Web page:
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Don't Live with Pain & discomfort

Kyphosis is the natural curvature of the thoracic spine, i.e., the upper back region, meant to support the weight of the head. However, the term “kyphosis” is generally used to describe an abnormally curved or rounded upper back or the flattening of the normal curves of the lumbar spine. People with kyphosis have a visible hump on the upper back, they seem to be constantly slouching, and the hump adds pressure to the spine, leading to back pain. At an advanced stage, kyphosis may cause severe discomfort and pain while walking or standing.

woman with neck pain on a couch

Potential Causes

  • Poor posture
  • Aging
  • Scheuermann’s disease
  • Arthritis
  • Osteoporosis
  • Spinal injuries
  • Herniated discs
  • Scoliosis
  • Other underlying conditions

“Getting an appointment was quick and easy. The ladies I spoke with were all very professional, friendly, and helpful, whether it was a phone call or in-person visits. Being able to complete paperwork online before going to the office was convenient as well. Dr. McHugh was very professional and gave a clear and honest opinion and plan moving forward.”


Scheuermann’s Disease
Scheuermann’s disease is a rare childhood disorder wherein the front of the vertebrae become wedge-shaped, leading to an abnormal curve of the thoracic spine. This disease is extremely under-diagnosed because mild kyphosis is often attributed to poor posture. It increases back pain on one side of the spine and the risk of a herniated disc.

Post-Traumatic Kyphosis
Post-traumatic kyphosis often occurs after a fall, accident, or untreated injuries in the spine. A fractured spine may lead to post-traumatic kyphosis and other spinal problems. Post-traumatic kyphosis usually leads to spinal ligament compression, leading to severe pain and disability. As such, it’s often diagnosed and treated at an early stage.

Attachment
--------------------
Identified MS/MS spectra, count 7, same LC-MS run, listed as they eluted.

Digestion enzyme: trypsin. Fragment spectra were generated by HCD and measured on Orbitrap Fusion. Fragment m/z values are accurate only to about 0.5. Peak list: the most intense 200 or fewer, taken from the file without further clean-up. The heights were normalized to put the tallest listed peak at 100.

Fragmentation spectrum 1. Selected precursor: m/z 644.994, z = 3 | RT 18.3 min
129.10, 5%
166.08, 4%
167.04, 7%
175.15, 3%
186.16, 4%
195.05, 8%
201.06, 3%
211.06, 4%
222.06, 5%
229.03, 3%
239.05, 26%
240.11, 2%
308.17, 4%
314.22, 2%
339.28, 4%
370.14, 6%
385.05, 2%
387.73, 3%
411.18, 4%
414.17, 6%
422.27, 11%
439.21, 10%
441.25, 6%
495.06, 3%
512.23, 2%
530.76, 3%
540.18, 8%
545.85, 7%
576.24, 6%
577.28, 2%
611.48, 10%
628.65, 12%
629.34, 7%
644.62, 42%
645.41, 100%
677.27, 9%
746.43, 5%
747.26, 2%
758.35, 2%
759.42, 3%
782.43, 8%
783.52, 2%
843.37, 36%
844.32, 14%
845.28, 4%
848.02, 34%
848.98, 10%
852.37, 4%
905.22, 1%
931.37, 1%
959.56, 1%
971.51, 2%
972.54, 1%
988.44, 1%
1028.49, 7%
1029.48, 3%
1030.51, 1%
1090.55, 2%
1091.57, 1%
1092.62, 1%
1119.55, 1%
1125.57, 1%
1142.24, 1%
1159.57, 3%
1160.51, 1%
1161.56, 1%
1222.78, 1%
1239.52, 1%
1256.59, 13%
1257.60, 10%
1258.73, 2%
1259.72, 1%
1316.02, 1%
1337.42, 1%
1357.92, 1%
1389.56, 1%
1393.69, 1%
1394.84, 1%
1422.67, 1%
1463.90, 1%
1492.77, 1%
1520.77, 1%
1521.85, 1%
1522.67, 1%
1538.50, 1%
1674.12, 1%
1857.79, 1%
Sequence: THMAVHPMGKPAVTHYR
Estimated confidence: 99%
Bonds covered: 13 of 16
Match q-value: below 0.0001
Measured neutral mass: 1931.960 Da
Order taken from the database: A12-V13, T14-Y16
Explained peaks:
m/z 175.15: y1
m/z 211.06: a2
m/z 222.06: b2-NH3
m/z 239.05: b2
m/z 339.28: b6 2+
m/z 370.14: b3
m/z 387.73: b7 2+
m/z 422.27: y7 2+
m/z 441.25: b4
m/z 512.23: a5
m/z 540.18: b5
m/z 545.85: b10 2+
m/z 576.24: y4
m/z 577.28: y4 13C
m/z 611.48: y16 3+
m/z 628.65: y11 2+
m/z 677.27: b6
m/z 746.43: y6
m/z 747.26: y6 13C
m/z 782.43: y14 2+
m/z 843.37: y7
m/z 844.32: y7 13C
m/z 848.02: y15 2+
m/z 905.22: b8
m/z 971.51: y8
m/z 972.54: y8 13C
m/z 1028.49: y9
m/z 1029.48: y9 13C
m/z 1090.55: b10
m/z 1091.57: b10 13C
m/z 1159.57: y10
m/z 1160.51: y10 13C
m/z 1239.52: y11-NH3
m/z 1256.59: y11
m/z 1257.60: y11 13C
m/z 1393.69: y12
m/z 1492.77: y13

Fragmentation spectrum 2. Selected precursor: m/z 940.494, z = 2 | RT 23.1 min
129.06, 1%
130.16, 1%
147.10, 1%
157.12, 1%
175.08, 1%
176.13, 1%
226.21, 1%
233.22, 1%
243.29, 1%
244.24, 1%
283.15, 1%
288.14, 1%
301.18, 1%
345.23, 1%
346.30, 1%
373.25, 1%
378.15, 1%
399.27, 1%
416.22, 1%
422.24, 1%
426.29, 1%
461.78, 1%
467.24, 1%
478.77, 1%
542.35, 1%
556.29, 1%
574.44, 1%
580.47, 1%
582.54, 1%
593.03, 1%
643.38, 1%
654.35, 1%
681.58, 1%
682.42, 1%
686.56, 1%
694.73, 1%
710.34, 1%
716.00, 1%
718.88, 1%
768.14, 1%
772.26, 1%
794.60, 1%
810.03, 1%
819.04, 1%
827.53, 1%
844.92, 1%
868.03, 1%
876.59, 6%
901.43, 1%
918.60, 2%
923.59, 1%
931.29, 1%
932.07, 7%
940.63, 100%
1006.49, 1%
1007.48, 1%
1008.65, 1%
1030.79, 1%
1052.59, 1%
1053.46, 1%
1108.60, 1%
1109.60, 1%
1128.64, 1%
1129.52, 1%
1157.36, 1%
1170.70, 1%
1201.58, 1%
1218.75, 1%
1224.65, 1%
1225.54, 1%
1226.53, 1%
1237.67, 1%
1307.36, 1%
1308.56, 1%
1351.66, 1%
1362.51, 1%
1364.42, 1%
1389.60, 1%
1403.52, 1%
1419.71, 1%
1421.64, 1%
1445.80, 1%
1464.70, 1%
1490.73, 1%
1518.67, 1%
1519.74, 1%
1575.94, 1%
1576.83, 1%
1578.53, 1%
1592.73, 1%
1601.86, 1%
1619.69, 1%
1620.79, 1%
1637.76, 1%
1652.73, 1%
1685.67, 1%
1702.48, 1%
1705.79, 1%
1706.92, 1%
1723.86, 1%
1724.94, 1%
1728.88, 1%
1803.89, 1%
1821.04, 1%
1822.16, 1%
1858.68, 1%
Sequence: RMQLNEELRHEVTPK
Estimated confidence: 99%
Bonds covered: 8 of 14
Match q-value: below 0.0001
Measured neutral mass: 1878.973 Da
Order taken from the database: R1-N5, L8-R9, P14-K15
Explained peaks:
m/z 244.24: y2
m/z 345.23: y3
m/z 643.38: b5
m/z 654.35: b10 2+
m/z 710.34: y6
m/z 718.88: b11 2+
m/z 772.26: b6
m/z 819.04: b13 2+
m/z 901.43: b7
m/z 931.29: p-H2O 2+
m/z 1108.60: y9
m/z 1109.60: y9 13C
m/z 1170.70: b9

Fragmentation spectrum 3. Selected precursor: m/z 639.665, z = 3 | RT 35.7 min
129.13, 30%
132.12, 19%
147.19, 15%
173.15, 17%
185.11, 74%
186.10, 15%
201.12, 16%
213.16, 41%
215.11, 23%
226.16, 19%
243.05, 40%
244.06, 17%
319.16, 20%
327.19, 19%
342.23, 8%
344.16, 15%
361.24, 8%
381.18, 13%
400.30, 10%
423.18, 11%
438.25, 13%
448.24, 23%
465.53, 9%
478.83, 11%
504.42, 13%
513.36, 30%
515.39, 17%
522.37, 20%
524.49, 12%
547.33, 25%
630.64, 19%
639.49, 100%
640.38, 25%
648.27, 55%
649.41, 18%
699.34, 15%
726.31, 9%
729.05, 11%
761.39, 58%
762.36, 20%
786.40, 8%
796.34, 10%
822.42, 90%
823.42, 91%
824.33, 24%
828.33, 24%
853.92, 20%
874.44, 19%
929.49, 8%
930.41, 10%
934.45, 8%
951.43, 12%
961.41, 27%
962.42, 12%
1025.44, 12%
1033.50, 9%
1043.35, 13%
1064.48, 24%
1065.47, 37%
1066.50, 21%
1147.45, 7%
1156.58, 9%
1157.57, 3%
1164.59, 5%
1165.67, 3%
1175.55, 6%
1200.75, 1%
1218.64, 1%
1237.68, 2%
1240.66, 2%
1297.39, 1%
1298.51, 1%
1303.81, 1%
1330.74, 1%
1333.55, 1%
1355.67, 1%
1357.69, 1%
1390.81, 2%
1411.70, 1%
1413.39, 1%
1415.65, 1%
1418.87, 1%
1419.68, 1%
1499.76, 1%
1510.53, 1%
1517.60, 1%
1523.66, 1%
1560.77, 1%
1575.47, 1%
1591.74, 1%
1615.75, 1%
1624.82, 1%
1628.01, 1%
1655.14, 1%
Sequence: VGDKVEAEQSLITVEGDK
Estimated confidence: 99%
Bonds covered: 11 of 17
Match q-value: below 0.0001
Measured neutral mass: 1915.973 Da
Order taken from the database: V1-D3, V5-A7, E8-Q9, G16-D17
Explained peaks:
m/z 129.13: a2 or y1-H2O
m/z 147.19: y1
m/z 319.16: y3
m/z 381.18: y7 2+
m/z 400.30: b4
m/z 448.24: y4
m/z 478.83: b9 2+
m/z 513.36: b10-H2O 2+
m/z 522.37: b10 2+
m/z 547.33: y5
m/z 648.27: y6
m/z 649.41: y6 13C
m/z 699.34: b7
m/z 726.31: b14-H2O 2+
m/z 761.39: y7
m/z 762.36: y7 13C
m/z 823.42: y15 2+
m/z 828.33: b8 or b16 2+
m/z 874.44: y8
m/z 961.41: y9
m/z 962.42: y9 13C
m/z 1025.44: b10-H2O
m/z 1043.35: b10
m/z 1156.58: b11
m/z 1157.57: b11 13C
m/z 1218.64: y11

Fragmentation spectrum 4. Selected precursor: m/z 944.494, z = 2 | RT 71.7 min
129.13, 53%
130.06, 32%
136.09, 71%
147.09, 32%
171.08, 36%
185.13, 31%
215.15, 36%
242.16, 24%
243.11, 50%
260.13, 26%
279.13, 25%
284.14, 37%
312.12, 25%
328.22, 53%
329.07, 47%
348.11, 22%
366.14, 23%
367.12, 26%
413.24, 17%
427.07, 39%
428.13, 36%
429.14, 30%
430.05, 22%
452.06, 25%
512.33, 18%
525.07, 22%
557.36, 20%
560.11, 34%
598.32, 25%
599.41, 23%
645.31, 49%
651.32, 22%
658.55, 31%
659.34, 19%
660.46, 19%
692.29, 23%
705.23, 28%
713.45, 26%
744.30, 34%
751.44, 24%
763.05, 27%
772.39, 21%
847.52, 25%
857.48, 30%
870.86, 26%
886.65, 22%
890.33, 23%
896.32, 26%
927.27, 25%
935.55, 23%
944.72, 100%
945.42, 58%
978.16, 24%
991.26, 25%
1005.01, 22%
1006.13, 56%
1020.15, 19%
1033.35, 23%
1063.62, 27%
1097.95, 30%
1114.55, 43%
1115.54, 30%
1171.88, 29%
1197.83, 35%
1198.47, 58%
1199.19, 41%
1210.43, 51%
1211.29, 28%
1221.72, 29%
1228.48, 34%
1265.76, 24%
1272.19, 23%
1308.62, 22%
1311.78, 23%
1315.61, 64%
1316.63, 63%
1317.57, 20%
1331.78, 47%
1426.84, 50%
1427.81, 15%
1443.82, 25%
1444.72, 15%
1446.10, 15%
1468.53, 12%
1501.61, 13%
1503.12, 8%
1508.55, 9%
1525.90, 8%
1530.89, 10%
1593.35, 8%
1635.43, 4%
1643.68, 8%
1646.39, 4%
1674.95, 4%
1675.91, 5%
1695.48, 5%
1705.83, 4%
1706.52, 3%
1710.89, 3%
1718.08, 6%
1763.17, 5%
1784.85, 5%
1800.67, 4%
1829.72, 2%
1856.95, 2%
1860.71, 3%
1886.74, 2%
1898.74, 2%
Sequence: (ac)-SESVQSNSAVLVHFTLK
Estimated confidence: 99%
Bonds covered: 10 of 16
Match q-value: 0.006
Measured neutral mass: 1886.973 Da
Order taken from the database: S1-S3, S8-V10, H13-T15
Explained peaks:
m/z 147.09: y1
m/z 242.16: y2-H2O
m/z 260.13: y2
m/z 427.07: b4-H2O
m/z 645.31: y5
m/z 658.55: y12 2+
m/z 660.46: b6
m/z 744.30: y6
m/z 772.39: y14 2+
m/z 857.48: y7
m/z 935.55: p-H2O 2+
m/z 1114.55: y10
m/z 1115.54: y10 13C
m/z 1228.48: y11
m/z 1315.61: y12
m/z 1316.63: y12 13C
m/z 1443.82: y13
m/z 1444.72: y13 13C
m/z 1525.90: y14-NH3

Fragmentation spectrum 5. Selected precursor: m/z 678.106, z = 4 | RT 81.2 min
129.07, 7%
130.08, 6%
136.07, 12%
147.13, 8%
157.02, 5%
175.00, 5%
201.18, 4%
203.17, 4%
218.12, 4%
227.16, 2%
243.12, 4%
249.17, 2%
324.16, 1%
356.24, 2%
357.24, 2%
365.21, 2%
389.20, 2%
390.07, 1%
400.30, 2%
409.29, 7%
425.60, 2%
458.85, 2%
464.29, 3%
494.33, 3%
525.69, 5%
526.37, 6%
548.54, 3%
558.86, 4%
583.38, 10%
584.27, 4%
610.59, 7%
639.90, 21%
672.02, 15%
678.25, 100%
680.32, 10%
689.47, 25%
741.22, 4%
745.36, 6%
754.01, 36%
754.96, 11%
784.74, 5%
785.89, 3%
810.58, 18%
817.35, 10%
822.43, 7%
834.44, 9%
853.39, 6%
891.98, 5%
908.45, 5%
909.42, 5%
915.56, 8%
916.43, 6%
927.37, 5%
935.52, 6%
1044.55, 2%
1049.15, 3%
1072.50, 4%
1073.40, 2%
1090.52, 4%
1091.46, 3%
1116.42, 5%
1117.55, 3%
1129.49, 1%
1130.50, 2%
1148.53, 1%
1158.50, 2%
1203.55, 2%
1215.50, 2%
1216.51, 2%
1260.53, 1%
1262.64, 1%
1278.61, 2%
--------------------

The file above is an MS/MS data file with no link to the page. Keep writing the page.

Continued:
Senile Kyphosis
Senile kyphosis refers to the abnormal curvature of the thoracic region due to the natural process of aging, poor posture, underlying conditions like cancer or osteoporosis, or the long-term use of steroidal medications that decrease the bone mass. Most patients don’t feel senile kyphosis initially but eventually seek diagnosis when they suffer from severe spinal misalignment and breathing problems.


Dr. Brian McHugh conducts a series of physical examinations to determine the root cause of your kyphosis. He may ask you to bend in different ways to examine the curvature of your spine or check your muscle strength and reflexes. After the initial examination, he may recommend a series of imaging tests and nerve tests.

  • Imaging Tests: Dr. McHugh may recommend x-rays, CT scans, or MRIs to examine the degree of spinal curvature, possible deformities, tumors, or infections in the spine.
  • Nerve Tests: Dr. McHugh may recommend nerve tests to determine how your nerve impulses travel to your extremities. He may recommend this test if he identifies signs of muscle weakness or numbness.
  • Bone Density Test: Dr. McHugh may test your bone density level because it worsens your kyphosis.
father lifting son up


Kyphosis can occur because of several underlying conditions, ranging from mild to severe. Dr. McHugh personally curates a treatment plan ideally suited to address your unique concerns and problems. He treats kyphosis with nonsurgical and noninvasive treatments, such as pain medications, bone-strengthening medications, physical therapy, exercises, and spinal braces. However, he may recommend surgical procedures if you have advanced or severe kyphosis affecting your spinal cord or nerve roots.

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